E Ink is proclaiming that not only walls and flexible furniture can be adapted to use this technology, but also movable kiosks & exhibits. I think its really important to stand out in the crowd and being able to capture peoples attention with animated colors is really important.
Each of the E Ink-powered Plexiglas tiles are roughly 16-inches by 16-inches and can show off a range of colors. The company is only demonstrating red, white and pink, because its eye catching at CES. I was informed that more colors are available, which leads me to believe they are using re purposed e-Ink Triton technology to provide the color.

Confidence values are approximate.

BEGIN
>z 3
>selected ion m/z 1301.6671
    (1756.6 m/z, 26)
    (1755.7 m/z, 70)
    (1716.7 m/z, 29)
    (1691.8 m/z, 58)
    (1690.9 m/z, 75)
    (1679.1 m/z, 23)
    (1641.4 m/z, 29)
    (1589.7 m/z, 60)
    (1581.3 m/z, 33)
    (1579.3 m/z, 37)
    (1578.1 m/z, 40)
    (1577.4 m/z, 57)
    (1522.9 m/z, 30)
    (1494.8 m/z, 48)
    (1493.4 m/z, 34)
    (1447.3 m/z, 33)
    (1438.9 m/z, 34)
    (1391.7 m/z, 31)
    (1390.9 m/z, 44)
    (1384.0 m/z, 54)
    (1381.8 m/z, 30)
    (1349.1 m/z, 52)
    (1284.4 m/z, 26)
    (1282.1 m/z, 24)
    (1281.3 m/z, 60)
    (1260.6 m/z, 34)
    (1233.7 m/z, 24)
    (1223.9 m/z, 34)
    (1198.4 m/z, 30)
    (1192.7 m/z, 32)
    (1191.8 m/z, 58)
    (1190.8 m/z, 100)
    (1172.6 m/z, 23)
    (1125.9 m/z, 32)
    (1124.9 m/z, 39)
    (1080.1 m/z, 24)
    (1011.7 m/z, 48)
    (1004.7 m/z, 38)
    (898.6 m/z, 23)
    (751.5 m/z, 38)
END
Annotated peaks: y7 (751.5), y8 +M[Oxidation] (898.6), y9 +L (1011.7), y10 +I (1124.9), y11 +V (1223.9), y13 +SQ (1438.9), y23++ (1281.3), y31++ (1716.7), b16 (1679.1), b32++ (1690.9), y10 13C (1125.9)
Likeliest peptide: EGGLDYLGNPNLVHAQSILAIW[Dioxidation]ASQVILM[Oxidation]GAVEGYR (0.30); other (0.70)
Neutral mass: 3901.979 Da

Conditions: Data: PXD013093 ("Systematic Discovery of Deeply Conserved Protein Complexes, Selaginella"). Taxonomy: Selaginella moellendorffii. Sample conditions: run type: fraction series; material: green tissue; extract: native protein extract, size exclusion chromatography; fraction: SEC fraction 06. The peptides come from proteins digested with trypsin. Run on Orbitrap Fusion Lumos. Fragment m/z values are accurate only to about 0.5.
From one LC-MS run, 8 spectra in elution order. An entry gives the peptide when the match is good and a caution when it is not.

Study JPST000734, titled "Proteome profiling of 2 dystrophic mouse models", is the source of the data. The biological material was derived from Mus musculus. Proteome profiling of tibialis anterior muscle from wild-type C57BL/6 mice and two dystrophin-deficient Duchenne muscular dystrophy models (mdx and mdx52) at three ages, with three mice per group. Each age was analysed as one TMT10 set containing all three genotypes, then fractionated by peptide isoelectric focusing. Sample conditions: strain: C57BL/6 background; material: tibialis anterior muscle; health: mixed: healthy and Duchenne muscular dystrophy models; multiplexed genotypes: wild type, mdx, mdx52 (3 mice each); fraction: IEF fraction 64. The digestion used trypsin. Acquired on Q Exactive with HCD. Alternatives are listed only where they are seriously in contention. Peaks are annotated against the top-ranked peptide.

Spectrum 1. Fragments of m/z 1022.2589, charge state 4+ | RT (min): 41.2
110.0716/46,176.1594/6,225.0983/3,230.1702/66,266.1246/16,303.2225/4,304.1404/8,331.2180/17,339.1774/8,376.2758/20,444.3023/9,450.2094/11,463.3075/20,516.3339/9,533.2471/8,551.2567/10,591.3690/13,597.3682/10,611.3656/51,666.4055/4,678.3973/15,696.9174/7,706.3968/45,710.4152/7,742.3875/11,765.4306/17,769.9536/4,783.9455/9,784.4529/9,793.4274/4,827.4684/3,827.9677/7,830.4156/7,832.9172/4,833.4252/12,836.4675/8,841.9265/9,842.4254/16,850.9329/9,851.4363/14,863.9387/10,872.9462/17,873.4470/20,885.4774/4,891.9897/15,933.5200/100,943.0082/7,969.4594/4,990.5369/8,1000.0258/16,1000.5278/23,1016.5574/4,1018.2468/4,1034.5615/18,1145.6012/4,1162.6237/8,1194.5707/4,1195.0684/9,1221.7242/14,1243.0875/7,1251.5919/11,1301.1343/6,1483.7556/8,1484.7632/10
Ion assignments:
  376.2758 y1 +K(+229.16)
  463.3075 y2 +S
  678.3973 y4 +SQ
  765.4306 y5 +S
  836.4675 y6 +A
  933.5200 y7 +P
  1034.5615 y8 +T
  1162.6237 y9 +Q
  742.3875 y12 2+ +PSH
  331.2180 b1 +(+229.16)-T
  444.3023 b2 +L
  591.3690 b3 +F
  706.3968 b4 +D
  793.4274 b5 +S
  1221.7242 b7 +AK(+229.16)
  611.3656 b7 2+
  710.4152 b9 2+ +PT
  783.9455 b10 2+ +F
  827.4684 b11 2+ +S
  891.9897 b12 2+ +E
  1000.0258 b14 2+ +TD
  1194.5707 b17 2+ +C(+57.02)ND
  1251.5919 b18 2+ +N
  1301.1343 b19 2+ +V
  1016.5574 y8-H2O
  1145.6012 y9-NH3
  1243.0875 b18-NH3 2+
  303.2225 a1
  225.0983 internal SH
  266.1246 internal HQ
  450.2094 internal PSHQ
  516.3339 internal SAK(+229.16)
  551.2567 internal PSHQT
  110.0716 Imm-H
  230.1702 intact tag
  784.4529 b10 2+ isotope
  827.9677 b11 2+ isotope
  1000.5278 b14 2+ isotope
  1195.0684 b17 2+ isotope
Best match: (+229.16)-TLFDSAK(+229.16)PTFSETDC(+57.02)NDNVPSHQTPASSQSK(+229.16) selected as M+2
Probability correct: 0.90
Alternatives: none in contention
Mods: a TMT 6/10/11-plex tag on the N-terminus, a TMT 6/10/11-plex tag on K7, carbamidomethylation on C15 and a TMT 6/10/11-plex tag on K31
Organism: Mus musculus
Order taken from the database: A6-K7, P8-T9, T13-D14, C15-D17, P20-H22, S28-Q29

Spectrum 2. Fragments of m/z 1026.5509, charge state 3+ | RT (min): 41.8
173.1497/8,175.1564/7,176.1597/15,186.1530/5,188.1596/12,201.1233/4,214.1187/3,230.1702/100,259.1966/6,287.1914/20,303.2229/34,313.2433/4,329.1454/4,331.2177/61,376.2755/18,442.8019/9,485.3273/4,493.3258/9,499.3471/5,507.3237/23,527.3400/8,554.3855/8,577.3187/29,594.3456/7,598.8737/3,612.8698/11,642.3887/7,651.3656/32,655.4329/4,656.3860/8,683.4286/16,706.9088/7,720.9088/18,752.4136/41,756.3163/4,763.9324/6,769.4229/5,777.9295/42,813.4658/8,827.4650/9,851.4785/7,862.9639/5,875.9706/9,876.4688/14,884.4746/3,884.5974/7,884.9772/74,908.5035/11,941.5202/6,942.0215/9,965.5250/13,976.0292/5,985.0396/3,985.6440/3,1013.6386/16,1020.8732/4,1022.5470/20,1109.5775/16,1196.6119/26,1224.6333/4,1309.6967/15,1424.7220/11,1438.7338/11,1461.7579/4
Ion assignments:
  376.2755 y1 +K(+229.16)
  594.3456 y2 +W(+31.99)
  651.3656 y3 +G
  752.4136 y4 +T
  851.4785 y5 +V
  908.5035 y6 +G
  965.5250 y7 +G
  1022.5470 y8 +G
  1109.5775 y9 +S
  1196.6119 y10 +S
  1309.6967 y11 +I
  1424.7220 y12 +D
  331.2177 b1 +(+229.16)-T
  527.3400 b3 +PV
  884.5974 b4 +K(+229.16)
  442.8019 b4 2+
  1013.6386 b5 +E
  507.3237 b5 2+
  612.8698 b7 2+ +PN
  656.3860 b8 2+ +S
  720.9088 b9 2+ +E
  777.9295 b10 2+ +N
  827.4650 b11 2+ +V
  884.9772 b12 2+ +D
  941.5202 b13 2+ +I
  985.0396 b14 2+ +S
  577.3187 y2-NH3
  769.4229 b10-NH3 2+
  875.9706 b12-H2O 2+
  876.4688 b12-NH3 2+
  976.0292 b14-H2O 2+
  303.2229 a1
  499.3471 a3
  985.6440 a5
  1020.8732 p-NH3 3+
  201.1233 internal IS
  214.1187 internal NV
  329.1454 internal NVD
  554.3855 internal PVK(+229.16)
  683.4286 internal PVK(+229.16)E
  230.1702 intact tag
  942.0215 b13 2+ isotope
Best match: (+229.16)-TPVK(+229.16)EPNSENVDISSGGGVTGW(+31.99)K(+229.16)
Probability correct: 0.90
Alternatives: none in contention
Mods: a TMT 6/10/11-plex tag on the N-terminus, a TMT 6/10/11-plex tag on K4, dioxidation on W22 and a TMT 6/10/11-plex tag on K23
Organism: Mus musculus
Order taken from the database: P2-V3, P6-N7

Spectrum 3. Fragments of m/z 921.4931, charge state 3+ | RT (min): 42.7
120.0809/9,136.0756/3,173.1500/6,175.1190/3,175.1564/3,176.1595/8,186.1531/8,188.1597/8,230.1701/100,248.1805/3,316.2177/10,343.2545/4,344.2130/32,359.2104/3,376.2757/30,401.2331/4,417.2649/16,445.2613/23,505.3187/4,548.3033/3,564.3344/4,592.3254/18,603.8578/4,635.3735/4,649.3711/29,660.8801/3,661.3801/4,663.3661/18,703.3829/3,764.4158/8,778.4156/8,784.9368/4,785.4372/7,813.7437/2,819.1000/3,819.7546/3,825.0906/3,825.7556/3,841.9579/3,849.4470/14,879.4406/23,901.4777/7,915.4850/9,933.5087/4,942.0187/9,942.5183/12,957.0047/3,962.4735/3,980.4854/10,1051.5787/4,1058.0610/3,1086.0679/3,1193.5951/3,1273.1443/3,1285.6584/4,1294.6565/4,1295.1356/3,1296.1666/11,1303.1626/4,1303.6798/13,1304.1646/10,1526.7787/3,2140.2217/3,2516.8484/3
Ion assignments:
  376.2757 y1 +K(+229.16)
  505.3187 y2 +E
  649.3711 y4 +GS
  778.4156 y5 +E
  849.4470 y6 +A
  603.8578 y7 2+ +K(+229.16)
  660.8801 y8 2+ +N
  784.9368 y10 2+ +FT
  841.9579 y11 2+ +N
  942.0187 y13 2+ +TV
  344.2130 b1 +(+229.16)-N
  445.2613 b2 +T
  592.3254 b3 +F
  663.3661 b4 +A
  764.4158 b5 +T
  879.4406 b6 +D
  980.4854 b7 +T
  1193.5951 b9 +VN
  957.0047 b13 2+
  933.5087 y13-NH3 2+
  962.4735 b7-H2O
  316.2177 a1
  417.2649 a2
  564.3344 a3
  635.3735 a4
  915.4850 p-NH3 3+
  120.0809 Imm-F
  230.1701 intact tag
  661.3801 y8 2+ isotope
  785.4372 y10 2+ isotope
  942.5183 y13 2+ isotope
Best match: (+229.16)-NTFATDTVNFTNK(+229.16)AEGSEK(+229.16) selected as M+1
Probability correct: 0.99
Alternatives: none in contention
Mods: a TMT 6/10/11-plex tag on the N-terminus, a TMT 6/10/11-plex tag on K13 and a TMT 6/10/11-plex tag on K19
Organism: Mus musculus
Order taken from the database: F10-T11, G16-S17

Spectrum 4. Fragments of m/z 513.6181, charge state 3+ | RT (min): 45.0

Sadly, e Ink is not going to be marketing this stuff directly, instead, it’s working with third-party design and material partners to get it in airports or inside corporate buildings.
E Ink is looking to expand its business beyond e-readers and focus more on niche devices like the Sony Smartband Talk smartwatch and YotaPhone 2. These alternative markets saw the e-paper company experience 40% growth in the third quarter of 2014.
The Lenovo VIBE Band VB10 wearable accessory is designed to let users live their lives more connected and with less worry. Equipped with features like E Ink display, up to seven-day battery life with the display and Bluetooth always turned on, fitness functions, phone notifications and waterproofing, the VIBE Band helps users stay fit, connected and in the know anywhere they go. The E Ink display means no glare and a clear display – even in sunlight.